- By Charles Caramello
The National Sporting Library in Middleburg, Virginia, holds some 956 books on “foxhunting,” ranging in date from J. Roberts, An Essay on Hunting (1733) to Alastair Jackson, Lady of the Chase: The Life and Hunting Diaries of Daphne Moore (2018). Anyone likely to be visiting this website will know all the familiar names, from the prolific Nimrod and Robert Smith Surtees, to the less widely published William Scarth Dixon and Willoughby de Broke (Richard Greville Verney), to writers primarily known for one seminal work: Anthony Trollope, Hunting Sketches (1865), or George Whyte-Melville, Riding Recollections (1878).
The Library’s holdings from the twentieth century alone total an impressive 602 works. They also include many by familiar names, such as the “standards” J. Stanley Reeve and A. Henry Higginson or, more recently, Michael Clayton and Alexander Mackay-Smith, as well as a number of influential works by women writers, such as Lady Diana Shedden and Lady Apsley, “To Whom The Goddess . . .”—Hunting and Riding for Women (1932), Lida Fleitmann Bloodgood, Hoofs in the Distance (1953), and E.V.A. Christy, Cross-Saddle and Side-Saddle (1932), one of many books on equitation that include the demands of riding across country.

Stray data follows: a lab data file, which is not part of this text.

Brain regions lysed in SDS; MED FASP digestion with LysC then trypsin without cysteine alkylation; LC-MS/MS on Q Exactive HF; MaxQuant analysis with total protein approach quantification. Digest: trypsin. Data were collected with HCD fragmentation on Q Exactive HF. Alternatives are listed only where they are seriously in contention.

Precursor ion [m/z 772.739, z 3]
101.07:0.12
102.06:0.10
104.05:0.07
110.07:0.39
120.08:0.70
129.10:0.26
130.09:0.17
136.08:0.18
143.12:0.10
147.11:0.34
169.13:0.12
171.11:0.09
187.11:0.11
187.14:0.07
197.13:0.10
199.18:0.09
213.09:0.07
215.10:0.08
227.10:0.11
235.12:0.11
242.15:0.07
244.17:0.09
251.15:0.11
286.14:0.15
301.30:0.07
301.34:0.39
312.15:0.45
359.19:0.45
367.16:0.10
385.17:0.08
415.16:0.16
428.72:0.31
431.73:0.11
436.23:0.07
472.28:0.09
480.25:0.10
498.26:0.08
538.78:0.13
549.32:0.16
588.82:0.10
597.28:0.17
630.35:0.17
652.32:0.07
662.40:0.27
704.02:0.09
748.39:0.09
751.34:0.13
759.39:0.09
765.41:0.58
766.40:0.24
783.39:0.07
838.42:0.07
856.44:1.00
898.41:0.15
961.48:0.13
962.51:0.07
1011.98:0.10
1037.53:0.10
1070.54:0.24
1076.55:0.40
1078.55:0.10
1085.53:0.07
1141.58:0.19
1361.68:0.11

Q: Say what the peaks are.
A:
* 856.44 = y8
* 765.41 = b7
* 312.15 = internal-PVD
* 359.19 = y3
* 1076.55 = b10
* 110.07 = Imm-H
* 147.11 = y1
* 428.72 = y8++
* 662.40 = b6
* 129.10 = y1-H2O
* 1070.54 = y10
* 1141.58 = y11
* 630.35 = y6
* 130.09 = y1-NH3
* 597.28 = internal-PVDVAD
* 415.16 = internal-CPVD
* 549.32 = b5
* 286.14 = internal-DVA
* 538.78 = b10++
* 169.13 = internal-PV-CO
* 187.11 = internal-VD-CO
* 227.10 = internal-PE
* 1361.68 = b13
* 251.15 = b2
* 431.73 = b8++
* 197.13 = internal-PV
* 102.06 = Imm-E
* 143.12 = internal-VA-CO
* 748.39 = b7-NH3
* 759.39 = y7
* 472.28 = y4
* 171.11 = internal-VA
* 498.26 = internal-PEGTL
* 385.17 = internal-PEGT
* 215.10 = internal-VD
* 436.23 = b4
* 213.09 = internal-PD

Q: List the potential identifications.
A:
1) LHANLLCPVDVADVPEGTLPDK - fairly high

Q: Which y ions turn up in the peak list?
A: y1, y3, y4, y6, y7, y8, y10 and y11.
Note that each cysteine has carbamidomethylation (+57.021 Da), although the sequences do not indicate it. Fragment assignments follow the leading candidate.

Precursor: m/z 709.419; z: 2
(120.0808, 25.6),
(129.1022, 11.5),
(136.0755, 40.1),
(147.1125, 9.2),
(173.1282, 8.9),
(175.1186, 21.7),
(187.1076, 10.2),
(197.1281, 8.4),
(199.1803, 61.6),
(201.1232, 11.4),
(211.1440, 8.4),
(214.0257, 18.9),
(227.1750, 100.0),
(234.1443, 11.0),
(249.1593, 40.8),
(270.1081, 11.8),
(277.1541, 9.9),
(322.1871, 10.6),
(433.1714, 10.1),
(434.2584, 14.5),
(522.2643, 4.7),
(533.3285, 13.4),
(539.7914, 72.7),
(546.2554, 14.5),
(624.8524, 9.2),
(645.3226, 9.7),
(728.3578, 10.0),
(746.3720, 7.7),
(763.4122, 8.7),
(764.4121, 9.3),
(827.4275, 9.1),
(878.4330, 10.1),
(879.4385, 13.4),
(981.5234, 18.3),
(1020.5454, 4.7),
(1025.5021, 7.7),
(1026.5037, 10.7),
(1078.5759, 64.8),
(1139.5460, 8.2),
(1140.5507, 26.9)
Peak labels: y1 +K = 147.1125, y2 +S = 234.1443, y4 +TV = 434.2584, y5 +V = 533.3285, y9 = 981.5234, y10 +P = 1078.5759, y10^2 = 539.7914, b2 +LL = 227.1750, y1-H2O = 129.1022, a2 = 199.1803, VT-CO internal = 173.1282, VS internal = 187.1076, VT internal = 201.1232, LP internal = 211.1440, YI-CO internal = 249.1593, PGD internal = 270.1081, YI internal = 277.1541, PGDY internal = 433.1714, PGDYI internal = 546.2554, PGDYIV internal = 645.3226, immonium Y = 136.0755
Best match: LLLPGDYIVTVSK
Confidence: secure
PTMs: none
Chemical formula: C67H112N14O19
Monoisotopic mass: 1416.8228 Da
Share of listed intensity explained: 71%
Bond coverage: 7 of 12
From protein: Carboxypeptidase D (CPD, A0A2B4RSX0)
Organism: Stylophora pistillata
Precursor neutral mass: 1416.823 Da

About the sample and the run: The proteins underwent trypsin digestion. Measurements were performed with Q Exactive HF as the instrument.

Many of the 20th century works, most of them held by NSLM, date to the interwar years. Citing 177 examples, Anne Grimshaw (see list of Works Cited below) has estimated that books specifically on hunting published in England between 1919 and 1945 accounted for “25% of the total output of equestrian literature” (Grimshaw, 160). Included in this group is at least one title of signal literary merit: Memoirs of a Fox-Hunting Man, published by the distinguished poet Siegfried Sassoon in 1928 as the first volume of what would become a Great War trilogy, The Complete Memoirs of George Sherston (1937).